Thomas Bach

Thomas Bach elected as ninth IOC president

2 Comments

German Thomas Bach was voted the new president of the International Olympic Committee on Tuesday.

Bach, 59, a 1976 Olympic champion for West Germany in team foil fencing, succeeds Jacques Rogge, whose term limit is up after an initial eight-year term followed by a second four-year term.

“I know of the great responsibility of an IOC president,” Bach said. “This makes me humble. I want to lead the IOC according to my motto, ‘Unity and Diversity.'”

Bach, elected to an eight-year term with the possibility of a four-year renewal, is the ninth president in the 119-year history of the IOC. He has been an IOC member since 1991, the IOC vice president and the head of the German Olympic Committee.

Bach won a majority of votes over six total candidates. It took two rounds of secret-ballot voting.

“I will do my very best to balance well all the different interests of the stakeholders of the Olympic movement,” Bach, a lawyer, said. “You should know that my door, my ears and my heart are always open.”

He beat five other candidates — Sergey Bubka (Ukraine), Richard Carrion (Puerto Rico), C.K. Wu (Taiwan), Ng Ser Miang (Singapore) and Denis Oswald (Switzerland). The voting would eliminate one candidate per round until somebody received more than 50 percent of the total vote.

The final vote totals in the second round:
Bach: 49
Carrion: 29
Ng: 6
Oswald: 5
Bubka: 4

Wu was eliminated in the first round after a tiebreaker runoff vote with Ng.

Dmitry Chernyshenko, president of the Sochi 2014 Olympic Organizing Committee, captured video of the announcement and posted it shortly after:

Thomas Bach

A post shared by @dchernyshenko on

Here is the full list of IOC presidents:
Demetrius Vikelas, Greece (1894-96)
Pierre de Coubertin, France (1896-1925)
Henri de Baillet-Latour, Belgium (1925-42)
J. Sigfrid Edstrom, Sweden (1946-52)
Avery Brundage, U.S. (1952-72)
Lord Killanin, Ireland (1972-80)
Juan Antonio Samaranch, Spain (1980-2001)
Jacques Rogge, Belgium (2001-13)
Thomas Bach, Germany (2013-)

USOC head elected as IOC member

Watch Simone Biles samba to Destiny’s Child on ‘Dancing with the Stars’

Leave a comment

Simone Biles easily advanced to the final seven on “Dancing with the Stars,” while Nancy Kerrigan was the last contestant to survive elimination Monday night.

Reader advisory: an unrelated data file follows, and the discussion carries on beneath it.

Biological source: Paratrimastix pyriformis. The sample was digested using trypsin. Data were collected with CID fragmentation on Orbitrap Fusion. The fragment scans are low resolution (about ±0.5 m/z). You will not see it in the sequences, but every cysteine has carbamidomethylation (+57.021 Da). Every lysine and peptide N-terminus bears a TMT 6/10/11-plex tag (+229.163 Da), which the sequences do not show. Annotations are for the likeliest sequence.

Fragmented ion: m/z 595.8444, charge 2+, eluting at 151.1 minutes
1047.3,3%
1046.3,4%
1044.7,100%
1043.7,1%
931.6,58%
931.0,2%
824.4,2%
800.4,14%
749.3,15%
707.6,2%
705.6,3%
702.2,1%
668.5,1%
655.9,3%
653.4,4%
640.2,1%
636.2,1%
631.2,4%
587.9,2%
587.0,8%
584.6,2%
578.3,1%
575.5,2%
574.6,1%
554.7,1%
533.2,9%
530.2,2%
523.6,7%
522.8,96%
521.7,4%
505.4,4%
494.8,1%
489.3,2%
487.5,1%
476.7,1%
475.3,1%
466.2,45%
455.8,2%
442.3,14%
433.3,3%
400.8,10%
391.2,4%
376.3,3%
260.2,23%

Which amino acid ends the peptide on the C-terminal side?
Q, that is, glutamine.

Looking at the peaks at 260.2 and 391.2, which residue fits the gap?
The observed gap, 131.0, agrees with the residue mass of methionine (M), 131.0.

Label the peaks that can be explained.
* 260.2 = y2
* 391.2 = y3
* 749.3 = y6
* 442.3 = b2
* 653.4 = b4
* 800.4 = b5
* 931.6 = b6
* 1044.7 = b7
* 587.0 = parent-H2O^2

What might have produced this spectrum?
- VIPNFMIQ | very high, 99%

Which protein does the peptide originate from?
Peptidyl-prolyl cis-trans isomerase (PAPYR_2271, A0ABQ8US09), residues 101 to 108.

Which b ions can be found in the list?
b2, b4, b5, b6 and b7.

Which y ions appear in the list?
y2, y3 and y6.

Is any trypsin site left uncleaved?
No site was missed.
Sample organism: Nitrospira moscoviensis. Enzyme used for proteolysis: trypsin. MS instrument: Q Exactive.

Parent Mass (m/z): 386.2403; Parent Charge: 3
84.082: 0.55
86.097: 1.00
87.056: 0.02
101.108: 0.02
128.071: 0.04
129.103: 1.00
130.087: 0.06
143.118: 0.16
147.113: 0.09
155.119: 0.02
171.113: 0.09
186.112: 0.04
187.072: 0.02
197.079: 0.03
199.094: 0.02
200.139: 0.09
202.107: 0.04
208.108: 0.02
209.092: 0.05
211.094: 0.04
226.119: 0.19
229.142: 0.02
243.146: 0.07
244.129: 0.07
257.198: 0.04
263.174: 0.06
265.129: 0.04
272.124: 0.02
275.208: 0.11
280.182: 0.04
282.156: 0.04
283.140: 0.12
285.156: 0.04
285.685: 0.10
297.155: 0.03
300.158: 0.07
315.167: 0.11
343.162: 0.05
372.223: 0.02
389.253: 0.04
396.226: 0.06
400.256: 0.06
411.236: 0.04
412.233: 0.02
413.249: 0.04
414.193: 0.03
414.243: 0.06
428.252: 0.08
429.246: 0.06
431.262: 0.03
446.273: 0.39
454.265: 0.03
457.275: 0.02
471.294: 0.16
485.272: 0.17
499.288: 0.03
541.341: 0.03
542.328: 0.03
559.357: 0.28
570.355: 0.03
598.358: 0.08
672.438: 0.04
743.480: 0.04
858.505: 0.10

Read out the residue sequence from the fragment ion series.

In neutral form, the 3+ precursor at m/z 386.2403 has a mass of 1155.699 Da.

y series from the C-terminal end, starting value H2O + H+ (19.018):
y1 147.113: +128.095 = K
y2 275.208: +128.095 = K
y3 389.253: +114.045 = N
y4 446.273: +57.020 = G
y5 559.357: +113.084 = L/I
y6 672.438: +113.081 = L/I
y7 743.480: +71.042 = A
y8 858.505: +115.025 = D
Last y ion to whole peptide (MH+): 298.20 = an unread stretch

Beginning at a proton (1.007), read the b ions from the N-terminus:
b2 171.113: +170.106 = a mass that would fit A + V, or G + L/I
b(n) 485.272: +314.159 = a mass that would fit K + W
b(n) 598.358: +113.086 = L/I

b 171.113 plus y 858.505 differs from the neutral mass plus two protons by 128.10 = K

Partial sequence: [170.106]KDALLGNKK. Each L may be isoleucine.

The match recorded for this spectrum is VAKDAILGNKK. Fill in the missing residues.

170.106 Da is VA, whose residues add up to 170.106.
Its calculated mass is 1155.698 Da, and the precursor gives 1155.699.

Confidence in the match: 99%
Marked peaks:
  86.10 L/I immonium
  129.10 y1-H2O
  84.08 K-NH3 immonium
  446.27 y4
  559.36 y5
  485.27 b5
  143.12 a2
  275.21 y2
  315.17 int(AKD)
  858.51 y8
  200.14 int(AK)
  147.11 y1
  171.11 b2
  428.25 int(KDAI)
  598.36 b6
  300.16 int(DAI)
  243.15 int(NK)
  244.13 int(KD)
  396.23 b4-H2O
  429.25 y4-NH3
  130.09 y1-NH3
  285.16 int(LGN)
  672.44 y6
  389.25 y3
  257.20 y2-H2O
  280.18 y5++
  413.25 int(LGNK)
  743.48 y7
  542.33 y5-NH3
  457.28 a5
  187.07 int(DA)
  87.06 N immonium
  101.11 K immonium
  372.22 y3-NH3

Biles, a four-time Rio Olympic gymnastics gold medalist, danced a samba to Destiny’s Child’s “Survivor” with partner Sasha Farber.

They received 35 points out of a possible 40 — with no 10s after Biles received her first 10s the previous week. It was the fourth-best score of eight couples Monday.

Judges felt their timing was off.

Kerrigan, a two-time Olympic figure skating medalist, performed with Artem Chigvintsev to En Vogue’s “Free Your Mind.”

They scored 33 points, lowest of the four women’s contestants remaining, with judges telling Kerrigan she looked unstable and tense at times. Kerrigan has been dealing with back pain and arm weakness.

“We had a lunch break, and we had sushi, and she couldn’t lift the soy sauce,” Chigvintsev said on ABC News.

The elimination came down to Kerrigan and “Glee” actress Heather Morris. Morris was cut, via a combination judges scores and fan votes, despite recording the first perfect score of the season Monday night.

The announcement drew boos from the studio crowd.

Kerrigan and Biles are looking to become the sixth Olympian to win the Mirrorball Trophy in the series’ 24 seasons, joining Kristi YamaguchiApolo OhnoShawn JohnsonMeryl Davis and Laurie Hernandez.

OlympicTalk is on Apple News. Favorite us!

MORE: Biles leads Olympians in Time 100

London Marathon runners reflect on viral finish-line moment

Getty Images
1 Comment

A collapsing London Marathon runner who was helped to the finish line and the fellow runner who held him up recounted their inspiring two minutes.

Matthew Rees was rounding the final corner, signifying 200 meters left of the 26.2-mile race, when he saw David Wyeth struggling to stay on his feet on Sunday.

“My mind was like, I need to help this guy,” Rees said on the BBC. “He needs to get to the finish. You’ve come 26 miles, and the finish was just there. For me, it was important to get him to the end and cross together.”

Wyeth said he told Rees to go on without him. Rees declined. Wyeth said, “I’ve got to finish,” and Rees told him, “You will,” according to the Press Association.

“I can’t say how grateful I am to Matthew because you say that, Matthew, that others would have stopped,” Wyeth said on the BBC. “And I’m sure you’re right, that there may have been others, but you persisted.”

Rees held up Wyeth as it took them nearly two minutes to trudge to the finish line. Another person, appearing to be a race volunteer or official, also came over to help.

“It was great if I’ve inspired anyone, but I do think that anyone would’ve done the same thing,” Rees said on the BBC. “If it wasn’t me, it would have been the next runner. It’s just being a human, isn’t it? Seeing someone who’s struggling and helping them out.”

The pair crossed the finish at The Mall together, but with different times as they didn’t start together. Rees’ official time was 2 hours, 52 minutes, 26 seconds. Wyeth clocked 2:51:08.

“The time means absolutely nothing to me,” Wyeth said, according to the Press Association. “I feel a slight fraud for having a [finisher’s] medal around my neck. I should cut a little piece out because it belongs to Matthew.

“I really wouldn’t have got across the line — on my hands and knees, maybe, but the time meant nothing in the end because I know I wouldn’t have got there without Matthew putting his arm around me and carrying me over the line.”

OlympicTalk is on Apple News. Favorite us!

MORE: Another Russian medal from 2008 Olympics stripped